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In which we dream of starting over

(Previously published a few years ago on

Of Wayward Pines and the Secular Rapture

I recently watched the first season of the 2014 mystery series Wayward Pines. The story is fast-paced and keeps the audience guessing with surprising twists, but around episode five I started to notice a common thread it shares with other current shows and films.

The theme is let's restart civilization—but this time, we'll do it right. In the past decade alone, it's been a common thread on shows like Wayward Pines, The Walking Dead, Last Man on Earth, The 100 and After Earth, and in films like Interstellar, Wall-E, The Beach and approximately half of the post-apocalyptic stories ever told. I started to wonder how far back this particular myth could be found in the human collective imagination. It was the same elitist reboot that Ayn Rand imagined in Atlas Shrugged and the same last best hope for humankind explored in classics like When Worlds Collide, The Foundation Series, and countless other novels, fairytales, myths and religious traditions throughout history.

It goes something like this: humanity is doomed—we're greedy, violent and divided by too many conflicting beliefs and ideologies. Even if we could come to agreement, there's no time. We've got environmental degradation and out of control production of pollutants contaminating everything—and there are too many people—we'll never be able to reign in our rampant consumption and destruction of natural resources. We're an invasive species on fast-forward, and too far gone to slow down even if we wanted to.

Besides, we're too invested in things staying the same. We're on a runaway train to extinction and too comfortable inside to risk derailing it. Not to mention the corporate interests and political leaders, who make protecting the status quo and perpetual economic growth standard operating procedure for the entire species, with little regard to the future into which we're hurtling headlong. If only we could take what we've learned from centuries of trial-and-error and slash-and-burn, and start over without all the poisonous bi-products and collateral damage we racked up in the process of attaining our current state of enlightenment.

This kind of thinking isn't new to our century, or the last, or even to post-industrial society. The desire to circle the wagons, seal off the borders and pull up the drawbridge has been with us since before we had wagons or drawbridges—maybe even before we had borders. You see it in the flood myths of all our ancient ancestors, each with its own causes and cautions, but all aligned in the execution.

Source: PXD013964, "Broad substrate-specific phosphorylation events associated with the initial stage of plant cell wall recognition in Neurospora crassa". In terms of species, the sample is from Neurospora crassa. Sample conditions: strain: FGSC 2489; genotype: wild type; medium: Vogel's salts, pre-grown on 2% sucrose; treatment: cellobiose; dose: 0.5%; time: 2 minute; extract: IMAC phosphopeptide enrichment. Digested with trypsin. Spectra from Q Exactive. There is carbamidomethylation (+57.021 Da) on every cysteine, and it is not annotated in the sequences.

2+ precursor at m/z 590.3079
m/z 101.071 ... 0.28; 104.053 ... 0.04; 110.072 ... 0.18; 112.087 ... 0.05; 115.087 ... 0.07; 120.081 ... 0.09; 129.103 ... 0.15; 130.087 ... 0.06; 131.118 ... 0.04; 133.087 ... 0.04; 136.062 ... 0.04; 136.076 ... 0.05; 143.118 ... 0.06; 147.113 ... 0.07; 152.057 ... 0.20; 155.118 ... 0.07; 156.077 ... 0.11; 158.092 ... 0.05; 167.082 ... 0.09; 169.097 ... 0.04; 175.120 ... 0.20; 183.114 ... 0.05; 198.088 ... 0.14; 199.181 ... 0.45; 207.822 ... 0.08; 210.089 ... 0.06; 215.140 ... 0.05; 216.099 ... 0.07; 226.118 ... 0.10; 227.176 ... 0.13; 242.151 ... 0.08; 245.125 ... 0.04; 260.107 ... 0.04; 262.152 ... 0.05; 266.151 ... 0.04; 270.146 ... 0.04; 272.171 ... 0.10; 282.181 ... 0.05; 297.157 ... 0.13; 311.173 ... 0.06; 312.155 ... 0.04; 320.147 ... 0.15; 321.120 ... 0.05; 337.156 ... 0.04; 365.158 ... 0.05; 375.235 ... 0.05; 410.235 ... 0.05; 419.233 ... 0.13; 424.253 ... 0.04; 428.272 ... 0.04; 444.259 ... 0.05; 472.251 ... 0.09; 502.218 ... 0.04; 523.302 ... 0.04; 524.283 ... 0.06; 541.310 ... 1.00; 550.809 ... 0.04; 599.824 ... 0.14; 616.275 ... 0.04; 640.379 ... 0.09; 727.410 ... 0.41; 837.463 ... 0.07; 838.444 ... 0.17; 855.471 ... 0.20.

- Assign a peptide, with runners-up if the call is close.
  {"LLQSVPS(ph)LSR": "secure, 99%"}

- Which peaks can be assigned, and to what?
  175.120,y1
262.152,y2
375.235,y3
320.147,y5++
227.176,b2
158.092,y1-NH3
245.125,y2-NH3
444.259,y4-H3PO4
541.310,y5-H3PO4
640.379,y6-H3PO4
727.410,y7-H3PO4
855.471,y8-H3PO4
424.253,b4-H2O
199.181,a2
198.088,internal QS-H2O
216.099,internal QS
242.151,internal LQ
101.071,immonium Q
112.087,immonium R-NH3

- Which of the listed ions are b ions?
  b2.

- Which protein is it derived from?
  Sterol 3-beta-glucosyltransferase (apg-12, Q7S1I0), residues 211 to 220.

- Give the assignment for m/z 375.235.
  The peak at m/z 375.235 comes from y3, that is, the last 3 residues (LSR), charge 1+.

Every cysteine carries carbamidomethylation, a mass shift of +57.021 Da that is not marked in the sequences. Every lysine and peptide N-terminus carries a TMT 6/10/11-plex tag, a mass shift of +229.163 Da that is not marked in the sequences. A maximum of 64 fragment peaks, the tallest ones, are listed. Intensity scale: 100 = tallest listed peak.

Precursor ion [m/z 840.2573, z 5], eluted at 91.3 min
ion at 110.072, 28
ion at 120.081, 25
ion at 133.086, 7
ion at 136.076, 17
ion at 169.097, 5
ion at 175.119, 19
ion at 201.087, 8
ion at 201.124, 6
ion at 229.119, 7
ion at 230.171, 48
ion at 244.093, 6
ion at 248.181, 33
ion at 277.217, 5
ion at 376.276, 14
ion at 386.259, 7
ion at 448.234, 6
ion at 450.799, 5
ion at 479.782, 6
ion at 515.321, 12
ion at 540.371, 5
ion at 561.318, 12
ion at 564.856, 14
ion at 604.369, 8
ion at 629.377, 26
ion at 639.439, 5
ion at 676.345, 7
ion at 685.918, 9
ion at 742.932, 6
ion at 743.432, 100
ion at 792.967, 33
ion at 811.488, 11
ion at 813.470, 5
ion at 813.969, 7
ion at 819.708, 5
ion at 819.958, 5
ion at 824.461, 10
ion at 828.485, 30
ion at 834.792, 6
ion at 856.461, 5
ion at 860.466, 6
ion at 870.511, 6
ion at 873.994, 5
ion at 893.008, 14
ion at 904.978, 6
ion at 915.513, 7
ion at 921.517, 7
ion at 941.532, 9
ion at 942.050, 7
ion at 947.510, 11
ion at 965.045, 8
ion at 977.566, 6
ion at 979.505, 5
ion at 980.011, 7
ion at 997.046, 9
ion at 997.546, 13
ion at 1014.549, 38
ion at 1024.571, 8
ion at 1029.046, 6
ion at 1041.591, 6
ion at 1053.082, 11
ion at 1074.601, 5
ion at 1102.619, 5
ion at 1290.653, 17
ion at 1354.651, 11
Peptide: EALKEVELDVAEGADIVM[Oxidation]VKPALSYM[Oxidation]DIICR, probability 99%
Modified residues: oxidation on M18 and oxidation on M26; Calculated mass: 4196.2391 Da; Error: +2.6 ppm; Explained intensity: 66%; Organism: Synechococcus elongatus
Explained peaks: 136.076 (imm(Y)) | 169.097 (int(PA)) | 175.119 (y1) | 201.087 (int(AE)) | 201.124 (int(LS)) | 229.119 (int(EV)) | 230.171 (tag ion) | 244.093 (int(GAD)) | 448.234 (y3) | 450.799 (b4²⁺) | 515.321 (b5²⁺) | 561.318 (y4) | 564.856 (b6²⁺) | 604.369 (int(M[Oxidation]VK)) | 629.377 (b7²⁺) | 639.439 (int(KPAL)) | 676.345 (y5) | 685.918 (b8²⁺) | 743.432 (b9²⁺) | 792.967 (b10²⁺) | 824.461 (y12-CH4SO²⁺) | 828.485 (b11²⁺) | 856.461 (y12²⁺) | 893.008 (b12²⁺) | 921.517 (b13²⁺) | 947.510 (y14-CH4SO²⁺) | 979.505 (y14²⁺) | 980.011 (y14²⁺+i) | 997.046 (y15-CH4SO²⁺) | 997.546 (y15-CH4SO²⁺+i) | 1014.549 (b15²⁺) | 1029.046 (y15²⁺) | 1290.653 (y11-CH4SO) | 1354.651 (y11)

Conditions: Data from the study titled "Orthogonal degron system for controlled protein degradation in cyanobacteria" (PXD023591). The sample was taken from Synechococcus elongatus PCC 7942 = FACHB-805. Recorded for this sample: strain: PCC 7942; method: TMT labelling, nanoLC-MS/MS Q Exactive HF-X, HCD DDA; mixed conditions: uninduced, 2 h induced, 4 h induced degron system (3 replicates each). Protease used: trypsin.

For every flood story, there are survivors who lived to tell the tale, and every "Ark" contains a carefully-selected subset of the original population. The same story is rebooted for the final endgame of Christianity in the story of The Rapture, wherein all of god's favorites will be beamed up to sit out eternity in heaven while the rest of humanity is left to suffer his wrath on earth, without hope of salvation.

[Mountains of e-waste in China, photo credit: Greenpeace.]

It doesn't take an entire planet becoming aware of its own toxicity for people to imagine that everything would be so much better if we—our little group of enlightened, like-minded, chosen people—the best minds and craftiest survivors—could just start over from scratch. It's the fantasy of a Secular Rapture. Well... maybe not entirely from scratch. What we pack in the proverbial lifeboats sometimes says more about us than who's on the passenger list. (Just ask Noah.)

It could be anything from a well-stocked underground bunker to a well-stocked multi-generational spaceship to a brand-new green planet to a freshly-scrubbed and newly depopulated Earth—maybe not as we knew it, but brimming with "fixer-upper" potential. (What's a handful of major metropolitan centers between friends, or some low-lying islands and waterfront property at what we used to call sea level?) We'll do it much better this time. 

Throughout history, when the barbarian hoards are at the gates, or the invading army poised on our borders, or the gradual decline of our civilization after a century at the top of the global food chain seems imminent, our imaginations return to this fantasy of the Ark or the Rapture or the shake-and-bake colony. Hell, the North American continent was colonized and populated relatively recently by people who were chasing that very dream; a "new world" where they could escape the crowding, corruption and class warfare of the old.